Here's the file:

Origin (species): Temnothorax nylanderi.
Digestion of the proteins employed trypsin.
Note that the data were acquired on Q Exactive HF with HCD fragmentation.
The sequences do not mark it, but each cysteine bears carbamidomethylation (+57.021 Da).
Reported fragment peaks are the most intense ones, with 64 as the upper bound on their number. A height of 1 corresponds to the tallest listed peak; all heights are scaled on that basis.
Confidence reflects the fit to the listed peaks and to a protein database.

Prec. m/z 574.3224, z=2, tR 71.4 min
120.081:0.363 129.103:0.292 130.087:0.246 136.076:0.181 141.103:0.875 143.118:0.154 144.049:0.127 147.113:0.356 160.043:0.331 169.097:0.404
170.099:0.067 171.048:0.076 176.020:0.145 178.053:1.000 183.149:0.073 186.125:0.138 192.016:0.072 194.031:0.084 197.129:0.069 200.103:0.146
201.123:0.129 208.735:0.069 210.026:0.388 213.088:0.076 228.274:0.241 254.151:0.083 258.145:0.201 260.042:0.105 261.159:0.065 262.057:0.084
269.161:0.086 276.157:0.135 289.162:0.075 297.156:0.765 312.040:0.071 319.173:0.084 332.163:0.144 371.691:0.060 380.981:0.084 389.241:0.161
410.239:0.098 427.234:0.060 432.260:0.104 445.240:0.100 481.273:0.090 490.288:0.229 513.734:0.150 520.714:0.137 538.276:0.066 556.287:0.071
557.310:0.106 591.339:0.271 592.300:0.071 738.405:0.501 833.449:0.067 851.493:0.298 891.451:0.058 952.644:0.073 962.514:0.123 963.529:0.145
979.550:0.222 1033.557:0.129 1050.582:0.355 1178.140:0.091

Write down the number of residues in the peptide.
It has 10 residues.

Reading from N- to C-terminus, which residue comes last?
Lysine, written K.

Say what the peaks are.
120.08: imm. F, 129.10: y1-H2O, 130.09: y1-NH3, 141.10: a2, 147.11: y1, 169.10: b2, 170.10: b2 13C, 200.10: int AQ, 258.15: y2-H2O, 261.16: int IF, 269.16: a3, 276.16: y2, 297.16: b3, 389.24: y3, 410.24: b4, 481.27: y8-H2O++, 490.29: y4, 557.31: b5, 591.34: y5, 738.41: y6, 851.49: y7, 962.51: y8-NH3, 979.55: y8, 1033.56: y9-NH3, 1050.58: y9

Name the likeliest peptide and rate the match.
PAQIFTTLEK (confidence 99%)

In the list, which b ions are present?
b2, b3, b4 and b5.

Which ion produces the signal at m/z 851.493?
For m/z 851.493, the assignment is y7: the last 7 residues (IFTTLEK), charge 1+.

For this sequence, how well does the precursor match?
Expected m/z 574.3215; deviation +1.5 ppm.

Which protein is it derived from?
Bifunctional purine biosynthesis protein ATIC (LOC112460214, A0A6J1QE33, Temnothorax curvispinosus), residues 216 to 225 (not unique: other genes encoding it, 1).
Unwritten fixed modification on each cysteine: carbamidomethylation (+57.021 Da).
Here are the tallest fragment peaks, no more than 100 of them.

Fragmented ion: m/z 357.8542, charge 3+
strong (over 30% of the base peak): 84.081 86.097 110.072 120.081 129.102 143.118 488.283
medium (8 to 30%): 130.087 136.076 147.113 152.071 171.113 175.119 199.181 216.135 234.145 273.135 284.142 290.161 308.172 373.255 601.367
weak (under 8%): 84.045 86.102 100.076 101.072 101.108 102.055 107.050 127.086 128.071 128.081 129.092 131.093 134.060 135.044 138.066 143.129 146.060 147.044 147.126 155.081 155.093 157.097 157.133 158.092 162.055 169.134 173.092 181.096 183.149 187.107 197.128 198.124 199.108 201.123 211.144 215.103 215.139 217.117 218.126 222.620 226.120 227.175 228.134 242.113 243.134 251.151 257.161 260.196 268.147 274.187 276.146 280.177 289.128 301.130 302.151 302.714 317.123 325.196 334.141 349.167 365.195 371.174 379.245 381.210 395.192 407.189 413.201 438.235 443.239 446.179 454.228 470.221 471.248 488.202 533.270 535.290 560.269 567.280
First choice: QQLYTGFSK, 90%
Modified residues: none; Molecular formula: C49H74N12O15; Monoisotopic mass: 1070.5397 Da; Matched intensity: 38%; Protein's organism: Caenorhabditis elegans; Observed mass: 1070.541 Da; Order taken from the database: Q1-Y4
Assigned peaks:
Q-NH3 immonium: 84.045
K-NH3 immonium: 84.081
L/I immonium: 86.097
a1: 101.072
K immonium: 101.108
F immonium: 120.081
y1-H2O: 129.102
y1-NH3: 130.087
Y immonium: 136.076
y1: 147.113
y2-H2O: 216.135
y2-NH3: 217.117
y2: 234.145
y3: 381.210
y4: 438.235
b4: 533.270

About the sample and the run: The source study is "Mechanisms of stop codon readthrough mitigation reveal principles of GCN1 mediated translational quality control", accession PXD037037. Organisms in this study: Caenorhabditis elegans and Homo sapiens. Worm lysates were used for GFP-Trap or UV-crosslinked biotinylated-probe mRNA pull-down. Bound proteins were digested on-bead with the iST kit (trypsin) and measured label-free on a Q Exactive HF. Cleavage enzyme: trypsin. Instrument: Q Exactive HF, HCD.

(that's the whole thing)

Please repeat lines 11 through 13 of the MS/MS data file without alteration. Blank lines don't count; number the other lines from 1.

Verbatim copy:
269.161:0.086 276.157:0.135 289.162:0.075 297.156:0.765 312.040:0.071 319.173:0.084 332.163:0.144 371.691:0.060 380.981:0.084 389.241:0.161
410.239:0.098 427.234:0.060 432.260:0.104 445.240:0.100 481.273:0.090 490.288:0.229 513.734:0.150 520.714:0.137 538.276:0.066 556.287:0.071
557.310:0.106 591.339:0.271 592.300:0.071 738.405:0.501 833.449:0.067 851.493:0.298 891.451:0.058 952.644:0.073 962.514:0.123 963.529:0.145